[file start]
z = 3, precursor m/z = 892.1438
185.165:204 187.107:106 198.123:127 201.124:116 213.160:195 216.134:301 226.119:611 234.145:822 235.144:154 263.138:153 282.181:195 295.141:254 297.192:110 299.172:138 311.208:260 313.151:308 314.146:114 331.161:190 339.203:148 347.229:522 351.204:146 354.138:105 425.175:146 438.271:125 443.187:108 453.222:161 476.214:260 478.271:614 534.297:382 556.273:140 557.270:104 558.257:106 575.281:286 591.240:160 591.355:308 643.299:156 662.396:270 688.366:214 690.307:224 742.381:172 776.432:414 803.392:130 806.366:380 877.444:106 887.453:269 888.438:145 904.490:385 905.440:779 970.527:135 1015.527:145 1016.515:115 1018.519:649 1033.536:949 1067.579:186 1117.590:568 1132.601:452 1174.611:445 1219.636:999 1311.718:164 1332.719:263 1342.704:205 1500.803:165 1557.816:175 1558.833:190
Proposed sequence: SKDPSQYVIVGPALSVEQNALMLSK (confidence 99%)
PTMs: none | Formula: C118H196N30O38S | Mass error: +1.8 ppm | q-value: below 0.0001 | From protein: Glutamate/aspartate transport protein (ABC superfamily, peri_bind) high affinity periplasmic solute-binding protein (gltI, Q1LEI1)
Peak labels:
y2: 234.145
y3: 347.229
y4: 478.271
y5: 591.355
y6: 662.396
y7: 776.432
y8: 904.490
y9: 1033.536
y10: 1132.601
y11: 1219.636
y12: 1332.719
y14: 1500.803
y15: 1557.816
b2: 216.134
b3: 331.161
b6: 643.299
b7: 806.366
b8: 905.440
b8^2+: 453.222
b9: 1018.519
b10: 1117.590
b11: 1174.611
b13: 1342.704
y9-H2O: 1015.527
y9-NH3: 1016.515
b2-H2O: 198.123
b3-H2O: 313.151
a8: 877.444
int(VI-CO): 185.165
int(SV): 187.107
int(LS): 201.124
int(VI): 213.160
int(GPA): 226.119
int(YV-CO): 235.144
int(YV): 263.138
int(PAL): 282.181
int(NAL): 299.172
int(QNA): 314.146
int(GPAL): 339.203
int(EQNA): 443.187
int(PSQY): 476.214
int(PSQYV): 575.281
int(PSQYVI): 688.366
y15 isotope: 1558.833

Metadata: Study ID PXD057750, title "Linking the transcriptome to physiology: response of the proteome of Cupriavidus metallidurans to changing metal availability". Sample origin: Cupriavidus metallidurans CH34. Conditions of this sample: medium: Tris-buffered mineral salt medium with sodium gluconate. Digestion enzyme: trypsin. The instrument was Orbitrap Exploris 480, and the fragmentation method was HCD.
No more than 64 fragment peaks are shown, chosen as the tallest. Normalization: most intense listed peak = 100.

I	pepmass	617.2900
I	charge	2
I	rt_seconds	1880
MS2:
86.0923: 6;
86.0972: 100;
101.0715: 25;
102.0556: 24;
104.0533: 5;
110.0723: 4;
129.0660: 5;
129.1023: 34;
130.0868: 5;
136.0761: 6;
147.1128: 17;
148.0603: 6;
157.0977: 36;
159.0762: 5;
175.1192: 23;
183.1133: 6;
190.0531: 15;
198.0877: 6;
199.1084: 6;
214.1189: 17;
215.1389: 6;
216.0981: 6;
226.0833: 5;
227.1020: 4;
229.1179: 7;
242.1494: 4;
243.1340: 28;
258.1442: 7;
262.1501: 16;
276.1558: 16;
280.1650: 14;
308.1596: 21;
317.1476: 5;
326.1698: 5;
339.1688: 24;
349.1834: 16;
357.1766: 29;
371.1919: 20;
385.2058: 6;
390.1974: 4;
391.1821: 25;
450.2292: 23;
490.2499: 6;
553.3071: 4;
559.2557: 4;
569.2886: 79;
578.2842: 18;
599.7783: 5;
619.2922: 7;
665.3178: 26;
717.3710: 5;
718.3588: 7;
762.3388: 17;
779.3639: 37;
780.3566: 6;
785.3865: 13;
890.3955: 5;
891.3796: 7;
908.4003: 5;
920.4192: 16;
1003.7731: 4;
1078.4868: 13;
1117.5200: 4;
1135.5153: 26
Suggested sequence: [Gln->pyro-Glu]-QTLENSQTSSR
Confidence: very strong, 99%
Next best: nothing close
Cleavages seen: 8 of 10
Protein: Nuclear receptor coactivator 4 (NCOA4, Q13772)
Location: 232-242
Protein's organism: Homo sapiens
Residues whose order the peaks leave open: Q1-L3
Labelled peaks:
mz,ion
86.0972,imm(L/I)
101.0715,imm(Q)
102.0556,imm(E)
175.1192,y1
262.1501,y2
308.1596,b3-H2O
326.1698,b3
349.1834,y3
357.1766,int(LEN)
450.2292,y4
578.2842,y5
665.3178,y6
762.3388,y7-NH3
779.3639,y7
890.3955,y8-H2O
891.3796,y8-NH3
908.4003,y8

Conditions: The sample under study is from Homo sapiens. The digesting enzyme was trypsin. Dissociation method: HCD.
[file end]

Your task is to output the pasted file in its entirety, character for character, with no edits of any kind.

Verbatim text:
z = 3, precursor m/z = 892.1438
185.165:204 187.107:106 198.123:127 201.124:116 213.160:195 216.134:301 226.119:611 234.145:822 235.144:154 263.138:153 282.181:195 295.141:254 297.192:110 299.172:138 311.208:260 313.151:308 314.146:114 331.161:190 339.203:148 347.229:522 351.204:146 354.138:105 425.175:146 438.271:125 443.187:108 453.222:161 476.214:260 478.271:614 534.297:382 556.273:140 557.270:104 558.257:106 575.281:286 591.240:160 591.355:308 643.299:156 662.396:270 688.366:214 690.307:224 742.381:172 776.432:414 803.392:130 806.366:380 877.444:106 887.453:269 888.438:145 904.490:385 905.440:779 970.527:135 1015.527:145 1016.515:115 1018.519:649 1033.536:949 1067.579:186 1117.590:568 1132.601:452 1174.611:445 1219.636:999 1311.718:164 1332.719:263 1342.704:205 1500.803:165 1557.816:175 1558.833:190
Proposed sequence: SKDPSQYVIVGPALSVEQNALMLSK (confidence 99%)
PTMs: none | Formula: C118H196N30O38S | Mass error: +1.8 ppm | q-value: below 0.0001 | From protein: Glutamate/aspartate transport protein (ABC superfamily, peri_bind) high affinity periplasmic solute-binding protein (gltI, Q1LEI1)
Peak labels:
y2: 234.145
y3: 347.229
y4: 478.271
y5: 591.355
y6: 662.396
y7: 776.432
y8: 904.490
y9: 1033.536
y10: 1132.601
y11: 1219.636
y12: 1332.719
y14: 1500.803
y15: 1557.816
b2: 216.134
b3: 331.161
b6: 643.299
b7: 806.366
b8: 905.440
b8^2+: 453.222
b9: 1018.519
b10: 1117.590
b11: 1174.611
b13: 1342.704
y9-H2O: 1015.527
y9-NH3: 1016.515
b2-H2O: 198.123
b3-H2O: 313.151
a8: 877.444
int(VI-CO): 185.165
int(SV): 187.107
int(LS): 201.124
int(VI): 213.160
int(GPA): 226.119
int(YV-CO): 235.144
int(YV): 263.138
int(PAL): 282.181
int(NAL): 299.172
int(QNA): 314.146
int(GPAL): 339.203
int(EQNA): 443.187
int(PSQY): 476.214
int(PSQYV): 575.281
int(PSQYVI): 688.366
y15 isotope: 1558.833

Metadata: Study ID PXD057750, title "Linking the transcriptome to physiology: response of the proteome of Cupriavidus metallidurans to changing metal availability". Sample origin: Cupriavidus metallidurans CH34. Conditions of this sample: medium: Tris-buffered mineral salt medium with sodium gluconate. Digestion enzyme: trypsin. The instrument was Orbitrap Exploris 480, and the fragmentation method was HCD.
No more than 64 fragment peaks are shown, chosen as the tallest. Normalization: most intense listed peak = 100.

I	pepmass	617.2900
I	charge	2
I	rt_seconds	1880
MS2:
86.0923: 6;
86.0972: 100;
101.0715: 25;
102.0556: 24;
104.0533: 5;
110.0723: 4;
129.0660: 5;
129.1023: 34;
130.0868: 5;
136.0761: 6;
147.1128: 17;
148.0603: 6;
157.0977: 36;
159.0762: 5;
175.1192: 23;
183.1133: 6;
190.0531: 15;
198.0877: 6;
199.1084: 6;
214.1189: 17;
215.1389: 6;
216.0981: 6;
226.0833: 5;
227.1020: 4;
229.1179: 7;
242.1494: 4;
243.1340: 28;
258.1442: 7;
262.1501: 16;
276.1558: 16;
280.1650: 14;
308.1596: 21;
317.1476: 5;
326.1698: 5;
339.1688: 24;
349.1834: 16;
357.1766: 29;
371.1919: 20;
385.2058: 6;
390.1974: 4;
391.1821: 25;
450.2292: 23;
490.2499: 6;
553.3071: 4;
559.2557: 4;
569.2886: 79;
578.2842: 18;
599.7783: 5;
619.2922: 7;
665.3178: 26;
717.3710: 5;
718.3588: 7;
762.3388: 17;
779.3639: 37;
780.3566: 6;
785.3865: 13;
890.3955: 5;
891.3796: 7;
908.4003: 5;
920.4192: 16;
1003.7731: 4;
1078.4868: 13;
1117.5200: 4;
1135.5153: 26
Suggested sequence: [Gln->pyro-Glu]-QTLENSQTSSR
Confidence: very strong, 99%
Next best: nothing close
Cleavages seen: 8 of 10
Protein: Nuclear receptor coactivator 4 (NCOA4, Q13772)
Location: 232-242
Protein's organism: Homo sapiens
Residues whose order the peaks leave open: Q1-L3
Labelled peaks:
mz,ion
86.0972,imm(L/I)
101.0715,imm(Q)
102.0556,imm(E)
175.1192,y1
262.1501,y2
308.1596,b3-H2O
326.1698,b3
349.1834,y3
357.1766,int(LEN)
450.2292,y4
578.2842,y5
665.3178,y6
762.3388,y7-NH3
779.3639,y7
890.3955,y8-H2O
891.3796,y8-NH3
908.4003,y8

Conditions: The sample under study is from Homo sapiens. The digesting enzyme was trypsin. Dissociation method: HCD.